Homeless boy (9) with cerebral palsy to have ramp installed at B&B where he has been living for more than 18 months
A nine-year-old boy with cerebral palsy who is homeless is to have an access ramp installed at a B&B where he has been living since last January.
The plight of the Dublin boy was highlighted by a new campaign designed to raise awareness about the challenges faced by more than 2,000 children who are homeless across the country.
The video has been viewed more than half a million times.
David (9) - a pseudonym - has been living for more than 18 months in a B&B with his mother and sister.
The accommodation has no disability access and footage was posted online showed the youngster inching up steps.
Their one room is not big enough for him to maneuver his walking frame and he often has to resort to crawling.
His mother told RTE Six One news that she has to lift her son down the steps.
“In May, he had actually fallen off the fourth step and fell down and split his head open on the stairs," she said.
The broadcaster is reporting that a ramp will now be installed at his B&B while his family continue to wait for a permanent home.
The Department of Housing said it could not comment on the case highlighted by the campaign but said:
"Resources and funding are not an issues and will not be an obstacle to the urgent delivery and heavy lifting that is now required".
Dublin based charity Inner City Helping the Homeless (ICHH) is behind the #MyNameIs campaign, which was launched today.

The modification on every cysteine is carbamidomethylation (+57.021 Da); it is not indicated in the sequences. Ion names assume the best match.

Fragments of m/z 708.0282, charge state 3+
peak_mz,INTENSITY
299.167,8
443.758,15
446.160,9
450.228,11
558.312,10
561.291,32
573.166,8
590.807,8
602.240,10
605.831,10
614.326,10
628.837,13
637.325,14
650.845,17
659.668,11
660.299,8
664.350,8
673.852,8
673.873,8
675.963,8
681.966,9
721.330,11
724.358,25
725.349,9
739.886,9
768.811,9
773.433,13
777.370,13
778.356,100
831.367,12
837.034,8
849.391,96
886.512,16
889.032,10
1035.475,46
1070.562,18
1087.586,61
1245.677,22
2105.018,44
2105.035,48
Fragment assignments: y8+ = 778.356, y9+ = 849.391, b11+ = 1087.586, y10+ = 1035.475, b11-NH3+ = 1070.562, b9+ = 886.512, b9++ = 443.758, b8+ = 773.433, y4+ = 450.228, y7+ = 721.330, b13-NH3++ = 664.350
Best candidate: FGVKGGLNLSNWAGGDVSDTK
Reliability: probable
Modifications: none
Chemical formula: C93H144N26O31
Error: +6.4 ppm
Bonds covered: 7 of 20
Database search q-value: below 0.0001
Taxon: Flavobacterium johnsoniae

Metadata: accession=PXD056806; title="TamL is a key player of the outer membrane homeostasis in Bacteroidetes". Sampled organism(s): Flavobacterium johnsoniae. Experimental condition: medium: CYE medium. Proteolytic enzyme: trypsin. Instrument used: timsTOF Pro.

In recent weeks newly appointed Housing Minister Eoghan Murphy was forced to deny releasing a series of reports into homelessness ahead of the August Bank Holiday weekend.
A series of reports highlighted the problem is getting worse despite Government promises.
The department was criticised for releasing its own statistics for June on Friday, August 4 - as much of the country was winding down for the bank holiday weekend.
The figures showed there were 5,036 homeless adults, up from 4,922 in May. The number of homeless families also rose to 1,365, including an extra 118 children.
In a statement, the minister said the Government was "currently dealing with unprecedented levels of homelessness".
"The idea that the Government might try to hide this from the general public, seek to downplay the scale or turn away from it, does not take account of the huge amount of time and resources already being dedicated to this crisis."
Mr Murphy outlined a number of initiatives he had undertaken in recent weeks, noting that €5.3bn had been ring-fenced for housing and homelessness plans up to 2021.